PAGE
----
Why Toy Story Matters

In the first Toy Story movie, we meet Woody, the Tom Hanks-voiced cowboy who’s concerned about being replaced by a shiny new space toy. Then we are introduced to said shiny new space toy Buzz Lightyear, and he slowly realizes that he’s not a real space ranger, but just a toy.

Self-esteem issues and jealousy? Coming to grips with the limitations of reality? Is this any way to launch a kids-movie franchise? I guess so, judging by its success.

Toy Story (and its subsequent sequels) did what most movies aspire to do: inspire children, keep the attention of adults, and somehow really entertain both groups simultaneously (and make loads of money at the box office and with product tie-ins). While bringing toys to life (in often creative and hilarious fashion), it also did something else: it examined not just what we play with, but how we play.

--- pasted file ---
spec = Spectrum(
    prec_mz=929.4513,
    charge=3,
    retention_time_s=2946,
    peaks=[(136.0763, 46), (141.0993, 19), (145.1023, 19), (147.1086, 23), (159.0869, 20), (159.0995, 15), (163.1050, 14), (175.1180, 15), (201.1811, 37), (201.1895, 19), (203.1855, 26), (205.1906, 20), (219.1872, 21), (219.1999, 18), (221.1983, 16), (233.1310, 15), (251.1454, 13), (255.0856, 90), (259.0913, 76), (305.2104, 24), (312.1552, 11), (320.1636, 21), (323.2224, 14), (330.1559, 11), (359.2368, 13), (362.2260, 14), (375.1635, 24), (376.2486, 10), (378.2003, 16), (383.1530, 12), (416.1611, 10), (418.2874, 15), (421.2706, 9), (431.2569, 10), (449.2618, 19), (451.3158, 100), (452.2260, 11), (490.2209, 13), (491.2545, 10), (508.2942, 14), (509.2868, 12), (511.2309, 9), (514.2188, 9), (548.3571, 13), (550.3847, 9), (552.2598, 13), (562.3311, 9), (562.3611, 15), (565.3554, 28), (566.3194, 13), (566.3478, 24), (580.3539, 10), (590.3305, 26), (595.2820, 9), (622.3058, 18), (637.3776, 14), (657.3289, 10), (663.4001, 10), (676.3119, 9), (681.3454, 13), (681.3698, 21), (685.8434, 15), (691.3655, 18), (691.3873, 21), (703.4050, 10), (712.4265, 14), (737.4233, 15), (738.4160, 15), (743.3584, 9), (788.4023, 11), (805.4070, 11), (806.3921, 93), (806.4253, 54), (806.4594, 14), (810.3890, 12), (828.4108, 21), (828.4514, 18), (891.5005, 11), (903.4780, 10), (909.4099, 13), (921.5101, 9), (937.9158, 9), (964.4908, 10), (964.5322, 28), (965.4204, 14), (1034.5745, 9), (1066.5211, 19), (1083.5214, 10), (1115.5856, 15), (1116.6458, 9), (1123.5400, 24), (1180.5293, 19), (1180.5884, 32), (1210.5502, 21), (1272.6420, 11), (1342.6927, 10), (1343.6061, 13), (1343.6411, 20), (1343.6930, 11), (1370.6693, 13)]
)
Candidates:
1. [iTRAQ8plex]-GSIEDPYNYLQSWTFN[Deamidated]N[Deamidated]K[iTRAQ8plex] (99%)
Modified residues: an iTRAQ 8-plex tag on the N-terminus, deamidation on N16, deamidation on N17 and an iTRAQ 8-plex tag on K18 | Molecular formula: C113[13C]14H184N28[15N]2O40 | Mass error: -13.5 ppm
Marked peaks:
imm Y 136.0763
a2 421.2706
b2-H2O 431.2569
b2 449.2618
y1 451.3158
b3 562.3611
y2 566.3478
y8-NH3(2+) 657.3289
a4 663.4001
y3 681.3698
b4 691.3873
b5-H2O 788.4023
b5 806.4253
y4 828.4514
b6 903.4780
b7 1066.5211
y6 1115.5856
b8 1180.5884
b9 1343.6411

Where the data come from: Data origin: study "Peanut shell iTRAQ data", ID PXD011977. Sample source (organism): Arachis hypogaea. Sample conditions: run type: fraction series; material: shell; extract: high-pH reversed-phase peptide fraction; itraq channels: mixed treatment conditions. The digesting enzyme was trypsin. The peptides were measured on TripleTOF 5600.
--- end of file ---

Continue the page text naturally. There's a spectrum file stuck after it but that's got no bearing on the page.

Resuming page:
By focusing on how we play, we learn about how we think and the limitless possibilities of imagination. Pretty lofty stuff for a cartoon.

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